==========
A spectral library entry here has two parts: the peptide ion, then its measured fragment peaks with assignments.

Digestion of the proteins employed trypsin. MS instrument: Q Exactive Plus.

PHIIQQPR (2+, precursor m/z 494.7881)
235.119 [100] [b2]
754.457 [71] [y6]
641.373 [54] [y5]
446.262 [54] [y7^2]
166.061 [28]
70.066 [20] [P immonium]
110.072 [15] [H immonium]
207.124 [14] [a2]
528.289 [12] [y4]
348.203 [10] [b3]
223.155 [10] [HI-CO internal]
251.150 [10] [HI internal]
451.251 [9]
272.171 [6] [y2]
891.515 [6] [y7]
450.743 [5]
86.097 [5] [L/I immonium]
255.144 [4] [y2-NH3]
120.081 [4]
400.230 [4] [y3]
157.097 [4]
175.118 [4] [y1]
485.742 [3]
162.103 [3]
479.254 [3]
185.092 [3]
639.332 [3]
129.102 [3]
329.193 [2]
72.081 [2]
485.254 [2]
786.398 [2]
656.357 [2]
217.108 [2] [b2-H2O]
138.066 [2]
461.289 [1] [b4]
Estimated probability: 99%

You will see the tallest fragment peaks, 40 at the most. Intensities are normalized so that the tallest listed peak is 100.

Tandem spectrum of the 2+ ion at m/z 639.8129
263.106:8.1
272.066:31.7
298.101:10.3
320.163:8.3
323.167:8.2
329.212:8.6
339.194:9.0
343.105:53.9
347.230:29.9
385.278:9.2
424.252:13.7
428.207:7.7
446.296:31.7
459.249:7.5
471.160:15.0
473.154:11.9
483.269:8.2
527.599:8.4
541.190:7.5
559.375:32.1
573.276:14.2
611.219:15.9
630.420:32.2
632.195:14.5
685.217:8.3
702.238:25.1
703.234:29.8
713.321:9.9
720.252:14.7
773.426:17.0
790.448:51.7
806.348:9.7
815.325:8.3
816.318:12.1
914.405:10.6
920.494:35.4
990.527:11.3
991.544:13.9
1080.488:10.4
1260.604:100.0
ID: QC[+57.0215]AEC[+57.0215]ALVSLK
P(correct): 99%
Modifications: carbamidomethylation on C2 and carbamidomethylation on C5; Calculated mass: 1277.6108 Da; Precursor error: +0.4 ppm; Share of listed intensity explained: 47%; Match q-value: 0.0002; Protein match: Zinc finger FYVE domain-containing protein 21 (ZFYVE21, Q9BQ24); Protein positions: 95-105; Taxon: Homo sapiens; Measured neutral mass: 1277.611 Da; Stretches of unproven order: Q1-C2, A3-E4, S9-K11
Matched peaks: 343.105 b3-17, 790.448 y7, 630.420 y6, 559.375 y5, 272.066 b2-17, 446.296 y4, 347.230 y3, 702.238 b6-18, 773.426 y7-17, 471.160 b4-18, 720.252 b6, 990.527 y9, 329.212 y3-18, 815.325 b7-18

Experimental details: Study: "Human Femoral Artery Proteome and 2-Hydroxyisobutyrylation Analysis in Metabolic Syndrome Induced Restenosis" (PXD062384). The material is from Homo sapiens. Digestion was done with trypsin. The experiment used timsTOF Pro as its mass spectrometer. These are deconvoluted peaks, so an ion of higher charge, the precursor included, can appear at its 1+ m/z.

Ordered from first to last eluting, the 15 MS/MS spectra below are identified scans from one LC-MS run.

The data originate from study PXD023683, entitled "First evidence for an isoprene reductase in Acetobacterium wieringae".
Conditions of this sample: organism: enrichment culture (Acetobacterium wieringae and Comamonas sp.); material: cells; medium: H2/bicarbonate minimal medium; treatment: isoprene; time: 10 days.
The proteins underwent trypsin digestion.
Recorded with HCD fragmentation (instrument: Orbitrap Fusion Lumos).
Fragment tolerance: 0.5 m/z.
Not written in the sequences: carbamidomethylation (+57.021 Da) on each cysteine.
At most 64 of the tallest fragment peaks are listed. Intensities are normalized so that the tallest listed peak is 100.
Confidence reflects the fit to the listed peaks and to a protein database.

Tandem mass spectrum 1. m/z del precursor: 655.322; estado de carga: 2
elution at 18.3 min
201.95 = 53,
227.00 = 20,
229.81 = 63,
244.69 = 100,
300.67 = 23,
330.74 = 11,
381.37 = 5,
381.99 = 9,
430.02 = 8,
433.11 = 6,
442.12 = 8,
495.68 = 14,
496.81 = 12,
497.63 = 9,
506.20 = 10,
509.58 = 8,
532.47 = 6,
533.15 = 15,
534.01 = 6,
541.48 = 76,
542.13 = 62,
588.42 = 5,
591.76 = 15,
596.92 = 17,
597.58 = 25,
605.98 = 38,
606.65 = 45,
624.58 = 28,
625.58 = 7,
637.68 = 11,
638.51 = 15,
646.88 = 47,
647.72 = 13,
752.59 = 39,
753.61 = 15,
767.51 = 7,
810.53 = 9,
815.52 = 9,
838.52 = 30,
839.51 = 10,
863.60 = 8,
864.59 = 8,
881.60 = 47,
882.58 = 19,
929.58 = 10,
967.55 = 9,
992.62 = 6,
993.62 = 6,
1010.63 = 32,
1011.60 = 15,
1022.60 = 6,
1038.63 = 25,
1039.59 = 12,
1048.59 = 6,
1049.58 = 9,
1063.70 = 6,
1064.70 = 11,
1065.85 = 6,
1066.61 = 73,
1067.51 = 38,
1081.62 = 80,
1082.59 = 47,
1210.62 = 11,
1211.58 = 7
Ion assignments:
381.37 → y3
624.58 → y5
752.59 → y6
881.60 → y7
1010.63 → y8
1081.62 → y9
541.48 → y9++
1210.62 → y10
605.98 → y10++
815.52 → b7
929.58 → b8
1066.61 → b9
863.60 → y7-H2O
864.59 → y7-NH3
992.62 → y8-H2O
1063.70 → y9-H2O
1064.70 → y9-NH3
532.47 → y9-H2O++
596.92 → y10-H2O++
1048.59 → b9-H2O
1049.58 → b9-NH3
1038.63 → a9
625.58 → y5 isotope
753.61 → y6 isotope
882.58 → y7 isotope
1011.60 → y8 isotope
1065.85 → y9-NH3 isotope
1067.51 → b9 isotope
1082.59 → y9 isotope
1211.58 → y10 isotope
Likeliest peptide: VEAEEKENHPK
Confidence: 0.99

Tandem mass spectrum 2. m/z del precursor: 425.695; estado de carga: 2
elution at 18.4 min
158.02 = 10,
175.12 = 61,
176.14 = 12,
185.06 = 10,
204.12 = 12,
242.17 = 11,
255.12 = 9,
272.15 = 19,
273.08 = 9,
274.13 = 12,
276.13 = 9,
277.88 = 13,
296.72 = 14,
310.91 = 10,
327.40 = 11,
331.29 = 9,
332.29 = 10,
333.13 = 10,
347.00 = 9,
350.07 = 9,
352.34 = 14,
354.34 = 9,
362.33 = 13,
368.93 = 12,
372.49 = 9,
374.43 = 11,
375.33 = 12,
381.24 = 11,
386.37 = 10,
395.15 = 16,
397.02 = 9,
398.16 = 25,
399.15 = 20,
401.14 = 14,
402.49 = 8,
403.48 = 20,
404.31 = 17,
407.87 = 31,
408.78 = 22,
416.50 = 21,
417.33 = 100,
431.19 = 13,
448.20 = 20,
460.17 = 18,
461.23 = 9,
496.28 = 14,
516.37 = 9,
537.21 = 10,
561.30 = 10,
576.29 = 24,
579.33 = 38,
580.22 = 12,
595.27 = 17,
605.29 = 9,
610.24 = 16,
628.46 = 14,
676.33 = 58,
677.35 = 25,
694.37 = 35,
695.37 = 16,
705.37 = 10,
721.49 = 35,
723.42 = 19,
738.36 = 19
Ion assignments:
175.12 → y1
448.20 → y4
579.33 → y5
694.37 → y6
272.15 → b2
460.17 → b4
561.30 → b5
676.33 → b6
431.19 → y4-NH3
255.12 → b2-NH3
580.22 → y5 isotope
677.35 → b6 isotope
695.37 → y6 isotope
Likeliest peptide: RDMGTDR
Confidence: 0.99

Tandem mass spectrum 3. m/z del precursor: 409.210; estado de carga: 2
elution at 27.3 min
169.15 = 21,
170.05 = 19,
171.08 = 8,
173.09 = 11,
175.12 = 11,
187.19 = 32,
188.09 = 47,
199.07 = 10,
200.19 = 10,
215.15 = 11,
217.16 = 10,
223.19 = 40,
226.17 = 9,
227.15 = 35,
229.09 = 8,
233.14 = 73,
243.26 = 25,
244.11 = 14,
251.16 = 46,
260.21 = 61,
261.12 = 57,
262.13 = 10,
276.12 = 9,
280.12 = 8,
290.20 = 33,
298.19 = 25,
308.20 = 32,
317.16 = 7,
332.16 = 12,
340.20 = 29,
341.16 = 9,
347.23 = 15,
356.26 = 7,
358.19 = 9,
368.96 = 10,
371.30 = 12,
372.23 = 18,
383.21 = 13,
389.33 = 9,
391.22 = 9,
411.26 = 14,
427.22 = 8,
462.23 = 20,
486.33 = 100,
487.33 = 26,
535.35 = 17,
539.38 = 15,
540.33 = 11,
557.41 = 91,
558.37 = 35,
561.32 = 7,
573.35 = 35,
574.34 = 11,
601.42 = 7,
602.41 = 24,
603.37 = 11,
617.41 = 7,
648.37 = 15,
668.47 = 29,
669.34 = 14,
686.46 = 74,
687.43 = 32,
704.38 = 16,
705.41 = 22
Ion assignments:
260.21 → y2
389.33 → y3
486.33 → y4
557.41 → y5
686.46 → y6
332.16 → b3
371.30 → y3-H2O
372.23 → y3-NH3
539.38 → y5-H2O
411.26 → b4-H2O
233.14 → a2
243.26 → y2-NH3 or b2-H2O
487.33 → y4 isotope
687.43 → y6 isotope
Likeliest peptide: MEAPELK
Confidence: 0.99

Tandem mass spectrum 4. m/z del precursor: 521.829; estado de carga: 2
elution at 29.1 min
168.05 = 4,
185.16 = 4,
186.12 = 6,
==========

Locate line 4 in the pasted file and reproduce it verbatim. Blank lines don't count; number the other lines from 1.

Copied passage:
235.119 [100] [b2]